All days except for Wednesday and Friday are non-fasting days. On Tuesdays I love to serve fish dishes. First, we’ll make soup from a fish that lives among stones, and the second dish will be risotto with different kinds of seafood, to show the treasures the sea offers us.


To make eight portions of soup, we need

Recipes from Father Epiphanius

  • 1.5-2kg fish (a type that lives among stones)
  • 5 large potatoes
  • 2 onions
  • 3 large carrots
  • 5 lemons
  • Celery
  • Parsley
  • A handful of dill
  • Ground black pepper
  • Ground caraway seeds
  • Salt
  • 200-300g olive oil


When I say a «fish that lives among the stones,» I mean types of fish that populate areas close to the shore and rocks. These include, for example, goby, abalone, angler, serranus, pike perch, sea dragon, sea robins, stingray, sea eel, stargazer and many other species. Here, the choice of fish depends on your preferences, region, and climate.

Remove the scales and innards, wash the fish, salt and drain the excess water in a strainer. Peel and wash the potatoes, onions, carrots and celery. Cut all vegetables into small cubes 1.5 x 1.5 cm. Juice the lemons.

Place the whole fish into a saucepan filled with 1.5 liter of water on high heat. Once the water starts to boil, add the vegetables, salt and olive oil.

Leave it to simmer for 25-30 minutes, then remove from the heat. In about 15 minutes, when it cools down, filter it and pour the clear broth back into the saucepan for further use.

Spread the fish and vegetables on a pan to let them cool down faster and get ready for the next step: remove all the bones and fins from the fish. Cut the fish into pieces and, along with the vegetables, put them back in the saucepan with the broth. Put the saucepan back on the burner and leave it to simmer for another 15-20 minutes. Before taking it off the heat, add the finely chopped parsley, dill, pepper, caraway and lemon juice. Now our soup is ready. Now it’s time for the second course.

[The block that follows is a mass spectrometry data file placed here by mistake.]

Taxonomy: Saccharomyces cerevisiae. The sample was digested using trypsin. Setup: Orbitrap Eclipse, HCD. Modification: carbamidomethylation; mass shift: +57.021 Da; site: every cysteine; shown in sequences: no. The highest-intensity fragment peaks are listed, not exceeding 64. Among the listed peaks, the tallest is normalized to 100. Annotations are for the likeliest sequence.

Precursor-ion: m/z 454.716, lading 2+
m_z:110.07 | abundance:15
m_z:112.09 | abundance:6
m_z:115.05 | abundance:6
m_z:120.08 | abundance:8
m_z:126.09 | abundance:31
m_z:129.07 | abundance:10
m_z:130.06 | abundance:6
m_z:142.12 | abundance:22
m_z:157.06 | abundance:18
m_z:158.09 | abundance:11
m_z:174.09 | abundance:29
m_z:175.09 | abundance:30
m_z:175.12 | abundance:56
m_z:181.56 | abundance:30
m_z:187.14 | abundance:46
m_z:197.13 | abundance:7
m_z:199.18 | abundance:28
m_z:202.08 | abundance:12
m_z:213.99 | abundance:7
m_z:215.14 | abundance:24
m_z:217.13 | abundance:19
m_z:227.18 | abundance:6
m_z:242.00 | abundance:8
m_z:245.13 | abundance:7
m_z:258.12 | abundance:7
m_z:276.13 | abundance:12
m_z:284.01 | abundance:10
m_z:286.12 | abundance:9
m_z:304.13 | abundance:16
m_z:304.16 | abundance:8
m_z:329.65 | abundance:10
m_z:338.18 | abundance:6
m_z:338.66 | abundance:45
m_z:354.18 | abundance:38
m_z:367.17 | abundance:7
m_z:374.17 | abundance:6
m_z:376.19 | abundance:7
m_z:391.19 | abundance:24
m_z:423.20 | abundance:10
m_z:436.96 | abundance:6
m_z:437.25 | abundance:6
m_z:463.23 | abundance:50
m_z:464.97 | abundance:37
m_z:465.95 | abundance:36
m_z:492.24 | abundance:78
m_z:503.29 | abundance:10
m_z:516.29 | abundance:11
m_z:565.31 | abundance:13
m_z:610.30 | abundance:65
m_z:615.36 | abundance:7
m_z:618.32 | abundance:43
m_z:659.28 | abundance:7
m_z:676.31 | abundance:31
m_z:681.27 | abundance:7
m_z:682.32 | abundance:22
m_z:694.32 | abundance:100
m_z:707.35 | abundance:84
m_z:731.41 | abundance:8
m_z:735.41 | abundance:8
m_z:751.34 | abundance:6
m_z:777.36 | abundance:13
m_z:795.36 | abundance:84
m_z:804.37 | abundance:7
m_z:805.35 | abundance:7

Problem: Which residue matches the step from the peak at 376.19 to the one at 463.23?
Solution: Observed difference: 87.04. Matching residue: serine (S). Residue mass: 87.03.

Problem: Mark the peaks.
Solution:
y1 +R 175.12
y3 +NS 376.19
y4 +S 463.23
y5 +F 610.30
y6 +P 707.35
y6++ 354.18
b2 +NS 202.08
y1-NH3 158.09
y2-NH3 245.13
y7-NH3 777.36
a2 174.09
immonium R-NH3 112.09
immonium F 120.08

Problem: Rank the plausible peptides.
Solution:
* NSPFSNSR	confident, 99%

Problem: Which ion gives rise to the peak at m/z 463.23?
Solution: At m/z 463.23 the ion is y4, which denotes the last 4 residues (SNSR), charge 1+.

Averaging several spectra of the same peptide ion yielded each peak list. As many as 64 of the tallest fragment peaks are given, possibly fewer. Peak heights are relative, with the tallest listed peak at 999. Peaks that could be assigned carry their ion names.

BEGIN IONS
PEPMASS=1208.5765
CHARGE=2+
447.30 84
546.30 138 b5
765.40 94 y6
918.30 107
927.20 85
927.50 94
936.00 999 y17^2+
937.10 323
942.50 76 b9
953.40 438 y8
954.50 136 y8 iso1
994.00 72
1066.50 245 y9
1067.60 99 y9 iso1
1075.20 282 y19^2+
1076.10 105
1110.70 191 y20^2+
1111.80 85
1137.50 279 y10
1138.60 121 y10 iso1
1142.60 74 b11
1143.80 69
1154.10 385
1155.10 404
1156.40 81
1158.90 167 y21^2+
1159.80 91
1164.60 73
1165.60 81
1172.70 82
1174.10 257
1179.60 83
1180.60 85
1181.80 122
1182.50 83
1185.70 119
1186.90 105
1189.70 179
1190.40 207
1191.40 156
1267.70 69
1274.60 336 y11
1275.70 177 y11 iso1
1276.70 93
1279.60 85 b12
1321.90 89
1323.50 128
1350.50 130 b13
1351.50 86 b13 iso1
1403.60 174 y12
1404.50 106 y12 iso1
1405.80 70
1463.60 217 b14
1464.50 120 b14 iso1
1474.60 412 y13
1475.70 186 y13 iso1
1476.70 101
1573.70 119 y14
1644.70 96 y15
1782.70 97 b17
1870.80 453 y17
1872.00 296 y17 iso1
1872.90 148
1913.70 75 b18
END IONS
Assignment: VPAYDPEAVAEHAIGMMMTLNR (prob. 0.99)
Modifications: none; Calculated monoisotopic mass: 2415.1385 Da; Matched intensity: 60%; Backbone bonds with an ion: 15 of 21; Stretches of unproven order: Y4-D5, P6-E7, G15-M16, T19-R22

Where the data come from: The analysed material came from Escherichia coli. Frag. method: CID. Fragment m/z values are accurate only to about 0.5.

To make five portions of risotto, we need

Recipes from Father Epiphanius

  • 0.5kg rice
  • 0.5kg frozen mussels
  • 0.5kg squid (whole or cut into rings)
  • 0.5kg of frozen shrimp without shells
  • 8-9 chopped green onion stalks (alternatively, 2-3 white onions)
  • 1 bunch of dill
  • 200g olive oil
  • caraway seeds to taste
  • 2-3 lemons (for juice)

Defrost and wash the mussels, squid and shrimp. Wash the rice as well. Take a tavas (a clay pot for cooking; or you can use a deep saucepan instead), add the chopped onions and olive oil, and fry over low heat, constantly stirring.

Once the onions are slightly golden, add the rice and stir 2-3 times, without adding water. Add the water a little later (preferably, hot). Be careful with the amount of water, as the success of our dish depends on the rice to water ratio (which should be one part rice for two and a half parts water). Then add the finely chopped dill, salt and caraway seeds (to taste).

Wait until the rice is almost cooked and add the seafood. I can’t stress enough that the seafood should be added at the end of the process, or it will shrink. When the liquid evaporates, take your tavas off the heat, stir everything together well, cover with a towel, and then with a lid. After a while, stir well once again to make sure the rice absorbs all the tasty juices, and then add lemon juice.

I would also like to add that in this recipe, as well as with all other seafood, the key component is how fresh the products you use are.

I hope you enjoy your meal!